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NRF16: Digital Commerce Highs and Lows

By Kirsten Newbold-Knipp | January 22, 2016 | 0 Comments

Virtual reality apartments, life-sized Wizard of Oz personalized displays and digitally enabled grocery stores all played into my experience at NRF this week. In just over two days of sessions, meetings, meals and more meetings with retailers and the agencies and technology vendors helping them go to market, I came away with a top high and low that I thought were worth sharing for digital commerce marketers.  If you’re a Gartner client and want to know more about what else I took away from NRF, let’s set up a call.

Customer-Inspired Business Excites

The speaker I found most compelling was Sir Charlie (Sir Charles Mayfield), CEO of the John Lewis Partnership – the employee-owned, UK conglomerate that operates both department store John Lewis and supermarket Waitrose. He described a business that is in the midst of a critical transformation – a shift that will impact many retail and non-retail businesses faster than they know.

“I hate the word Omnichannel, or any channel, because customers don’t understand that language. They don’t care … If you speak channel, you are thinking about increasing same store sales – but it’s like trying to go against the way of the world,” said Sir Charlie. He is talking about the shift to a customer-centric view and that instead of managing the business by optimizing for sales per square foot or other transactional metrics, brands should focus on which customers they are serving and the ‘sales and profits per customer’. In a sense, Sir Charlie was espousing a long-term, lifetime value (LTV) view of the world – a topic near and dear to my heart.

Though the topic was about retail – both online and in the physical world – the imperatives are the same. The experience cannot be ‘mundane’ and your products cannot be ‘me too’ if you intend to win a buyer’s attention, dollars and ultimately loyalty. He pointed out that this transition is not achieved through mission and vision alone – it requires the entire organization to learn a new language while the brand is investing in a variety of new priorities, all of which are underscored by strategic use of customer and operational data.

The John Lewis Partnership is not a new business, founded in 1864, it’s evolved many times and now boasts online sales of 40% at John Lewis and 15% at Waitrose.  With continued growth – but a recognition that things must again evolve – I was excited to see a leader thinking about true long-term customer relationships that are the foundation of an exceptional business.

Store of the Future Assumptions Disappoint

Part of the fun of shows like NRF is the demos and showcases of potentially new and exciting technology or concepts in action. This year, I saw at least five different ‘store of the future’ demos. Each painted a vision that – while compelling (or creepy) in its ‘Minority Report-like’ ability to proactively personalize my shopping experience – relied on digital technologies whose joint adoption rate continues to be negligible.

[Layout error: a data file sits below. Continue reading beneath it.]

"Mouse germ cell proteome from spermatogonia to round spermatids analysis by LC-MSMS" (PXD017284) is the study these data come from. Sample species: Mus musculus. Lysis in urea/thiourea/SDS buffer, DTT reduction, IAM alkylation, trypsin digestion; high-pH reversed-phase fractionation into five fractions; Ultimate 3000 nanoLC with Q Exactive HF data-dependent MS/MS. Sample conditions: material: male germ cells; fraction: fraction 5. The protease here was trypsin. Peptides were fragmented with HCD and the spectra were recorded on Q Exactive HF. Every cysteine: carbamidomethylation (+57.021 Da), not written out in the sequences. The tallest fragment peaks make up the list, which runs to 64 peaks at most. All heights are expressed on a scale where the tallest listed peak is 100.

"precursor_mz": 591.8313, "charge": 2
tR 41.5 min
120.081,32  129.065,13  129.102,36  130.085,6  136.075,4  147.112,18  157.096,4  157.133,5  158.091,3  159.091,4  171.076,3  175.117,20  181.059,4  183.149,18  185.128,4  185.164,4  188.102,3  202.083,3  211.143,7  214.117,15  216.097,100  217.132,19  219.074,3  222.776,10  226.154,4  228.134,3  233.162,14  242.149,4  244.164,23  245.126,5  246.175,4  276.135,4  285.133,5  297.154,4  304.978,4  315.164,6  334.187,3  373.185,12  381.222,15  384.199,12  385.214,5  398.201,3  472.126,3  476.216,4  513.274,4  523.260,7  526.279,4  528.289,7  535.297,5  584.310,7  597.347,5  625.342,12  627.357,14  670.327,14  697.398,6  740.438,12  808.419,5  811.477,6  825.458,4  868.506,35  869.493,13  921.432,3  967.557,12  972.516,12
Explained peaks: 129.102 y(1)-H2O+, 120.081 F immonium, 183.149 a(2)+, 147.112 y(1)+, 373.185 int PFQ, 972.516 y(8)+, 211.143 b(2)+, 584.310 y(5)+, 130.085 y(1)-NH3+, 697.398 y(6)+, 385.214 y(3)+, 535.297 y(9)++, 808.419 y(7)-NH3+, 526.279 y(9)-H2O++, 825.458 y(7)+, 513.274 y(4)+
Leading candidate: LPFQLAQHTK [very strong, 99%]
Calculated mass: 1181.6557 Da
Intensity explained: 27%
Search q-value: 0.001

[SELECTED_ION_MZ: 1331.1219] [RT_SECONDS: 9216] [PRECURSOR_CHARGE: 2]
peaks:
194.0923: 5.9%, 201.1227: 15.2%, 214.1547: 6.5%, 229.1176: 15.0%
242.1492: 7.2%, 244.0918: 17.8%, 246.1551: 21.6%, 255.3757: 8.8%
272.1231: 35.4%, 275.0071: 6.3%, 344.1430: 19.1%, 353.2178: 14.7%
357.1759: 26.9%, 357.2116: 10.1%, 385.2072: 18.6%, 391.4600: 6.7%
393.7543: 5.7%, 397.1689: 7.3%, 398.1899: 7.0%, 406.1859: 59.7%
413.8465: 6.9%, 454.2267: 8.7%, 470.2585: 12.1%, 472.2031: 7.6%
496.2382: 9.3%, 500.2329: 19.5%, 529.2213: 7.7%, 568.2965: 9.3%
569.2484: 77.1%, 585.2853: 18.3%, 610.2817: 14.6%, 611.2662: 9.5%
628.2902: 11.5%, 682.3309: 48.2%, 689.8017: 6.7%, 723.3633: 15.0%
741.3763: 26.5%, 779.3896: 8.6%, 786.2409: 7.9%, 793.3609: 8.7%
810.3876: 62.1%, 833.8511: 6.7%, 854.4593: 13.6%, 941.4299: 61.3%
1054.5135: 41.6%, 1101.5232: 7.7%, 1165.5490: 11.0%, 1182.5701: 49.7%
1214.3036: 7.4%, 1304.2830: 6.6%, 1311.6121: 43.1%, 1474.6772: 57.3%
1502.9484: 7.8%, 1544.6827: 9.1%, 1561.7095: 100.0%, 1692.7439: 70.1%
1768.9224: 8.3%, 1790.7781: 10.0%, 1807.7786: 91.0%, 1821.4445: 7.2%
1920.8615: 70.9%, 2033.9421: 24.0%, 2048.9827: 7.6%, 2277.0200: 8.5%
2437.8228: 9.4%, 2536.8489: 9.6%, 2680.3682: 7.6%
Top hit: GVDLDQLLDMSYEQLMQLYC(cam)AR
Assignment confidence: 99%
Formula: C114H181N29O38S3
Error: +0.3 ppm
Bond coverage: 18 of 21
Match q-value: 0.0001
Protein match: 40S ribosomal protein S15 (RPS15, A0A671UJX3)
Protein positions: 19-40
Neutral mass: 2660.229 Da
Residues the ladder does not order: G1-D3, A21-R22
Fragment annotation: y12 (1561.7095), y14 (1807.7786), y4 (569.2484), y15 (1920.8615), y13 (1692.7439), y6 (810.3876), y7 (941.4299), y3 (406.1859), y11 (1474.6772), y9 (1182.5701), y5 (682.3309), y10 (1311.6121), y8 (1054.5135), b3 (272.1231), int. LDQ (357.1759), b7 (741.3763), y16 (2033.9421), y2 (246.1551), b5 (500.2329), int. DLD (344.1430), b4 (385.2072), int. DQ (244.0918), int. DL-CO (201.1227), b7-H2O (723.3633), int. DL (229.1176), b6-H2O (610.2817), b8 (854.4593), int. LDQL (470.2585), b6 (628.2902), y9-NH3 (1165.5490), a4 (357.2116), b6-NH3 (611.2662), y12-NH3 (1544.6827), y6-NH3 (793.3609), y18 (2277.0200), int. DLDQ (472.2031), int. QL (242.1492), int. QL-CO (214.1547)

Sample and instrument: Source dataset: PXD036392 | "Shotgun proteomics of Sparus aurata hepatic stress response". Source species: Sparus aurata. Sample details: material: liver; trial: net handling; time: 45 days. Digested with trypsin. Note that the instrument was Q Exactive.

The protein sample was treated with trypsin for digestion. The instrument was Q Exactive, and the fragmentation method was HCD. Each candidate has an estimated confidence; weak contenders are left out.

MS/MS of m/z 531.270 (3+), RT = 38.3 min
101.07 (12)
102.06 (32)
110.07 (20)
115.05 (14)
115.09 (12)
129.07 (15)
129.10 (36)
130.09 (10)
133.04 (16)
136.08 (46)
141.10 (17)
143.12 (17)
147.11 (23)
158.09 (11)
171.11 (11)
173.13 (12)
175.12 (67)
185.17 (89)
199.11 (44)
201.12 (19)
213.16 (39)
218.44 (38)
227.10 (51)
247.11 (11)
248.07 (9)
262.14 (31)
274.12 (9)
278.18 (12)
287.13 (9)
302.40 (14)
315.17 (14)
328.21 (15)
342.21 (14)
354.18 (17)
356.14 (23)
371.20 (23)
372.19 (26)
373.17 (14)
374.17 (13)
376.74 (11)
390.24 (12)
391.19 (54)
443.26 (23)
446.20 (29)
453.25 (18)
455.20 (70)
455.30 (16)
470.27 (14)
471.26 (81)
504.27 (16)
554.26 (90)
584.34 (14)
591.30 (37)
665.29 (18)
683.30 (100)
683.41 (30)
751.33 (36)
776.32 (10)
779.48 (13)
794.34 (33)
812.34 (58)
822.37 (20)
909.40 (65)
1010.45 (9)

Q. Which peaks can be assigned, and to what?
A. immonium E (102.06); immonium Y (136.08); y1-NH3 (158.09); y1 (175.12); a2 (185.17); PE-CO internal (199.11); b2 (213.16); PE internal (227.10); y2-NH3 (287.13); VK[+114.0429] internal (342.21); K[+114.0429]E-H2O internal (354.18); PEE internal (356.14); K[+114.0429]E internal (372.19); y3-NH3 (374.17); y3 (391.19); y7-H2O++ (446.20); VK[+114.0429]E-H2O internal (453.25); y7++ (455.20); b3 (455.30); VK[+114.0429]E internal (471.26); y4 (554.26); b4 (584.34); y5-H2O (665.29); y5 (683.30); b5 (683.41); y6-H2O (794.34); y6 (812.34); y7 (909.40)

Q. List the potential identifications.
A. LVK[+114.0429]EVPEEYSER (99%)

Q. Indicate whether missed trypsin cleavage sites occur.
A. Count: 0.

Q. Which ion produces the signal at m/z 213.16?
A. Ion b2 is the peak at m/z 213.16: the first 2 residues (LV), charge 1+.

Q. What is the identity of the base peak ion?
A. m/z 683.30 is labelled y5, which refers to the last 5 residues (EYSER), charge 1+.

Each demo, across a wide range of vendors who shall remain nameless, envisioned me (our fictional shopper) passing a store and being greeted by imagery and offers that are uniquely tailored to me – luring me in. There I’m met by interactive displays and associates empowered with tools to style me or make compelling recommendations based on prior knowledge of my preferences, followed by dressing rooms or similar ‘test’ environments that respond to my needs for alternative sizes and options with great ease. Closing out the experience is the option to buy digitally from a mobile terminal and decide when and how I’ll receive my newfound merchandise.

The fallacy: each demo situation relied on me being a loyal customer, who has the app downloaded to my smart phone, who has interacted enough that the merchant has connected my online and offline behavior and who has Bluetooth on at all times.  If we just take the ‘Bluetooth on’ and ‘loyalty app downloaded’ assumptions as our baseline we’ve got a tiny target population for whom this scenario will truly work and add value. The most optimistic estimate of Bluetooth ‘always on’ in the US is 40% while an aggregate of customer loyalty statistics suggests that only 12% of loyalty program members have downloaded their favored brand’s app.

That means we are talking about a very small population of loyal customers who have joined the loyalty program, 12% of whom have downloaded the app and around 40% of whom have Bluetooth enabled.  My rough estimates – being generous – put that at 1-2% of a brand’s customer base.  Though that’s certainly likely to grow – I was dismayed at how many companies are trying to solve the problem with solutions built atop such challenging odds. Though I am all for the art of the possible – I’d like to see a few alternative solutions.

What I really enjoyed hearing about where the brands using anonymous in store data and rich online data to inform merchandising and assortment decisions across both online and offline experiences. It was equally exciting to see how some companies were trying to tackle the anonymity problem with visual analytics to do segment-based in store personalization or anonymous device tracking to recognize and welcome repeat customers – regardless of their likelihood to have an app.  What I’m excited about next is the technology that will bring all those ideas together in the most common apps that consumers use every day … whether a shopping app like Shopkick or RetailMeNot, a social network, a messaging or banking app – I feel confident that we’ll be solving the personalization problem soon – I just don’t think it’s going to be with silo’d loyalty apps, iBeacons and Bluetooth in the near term.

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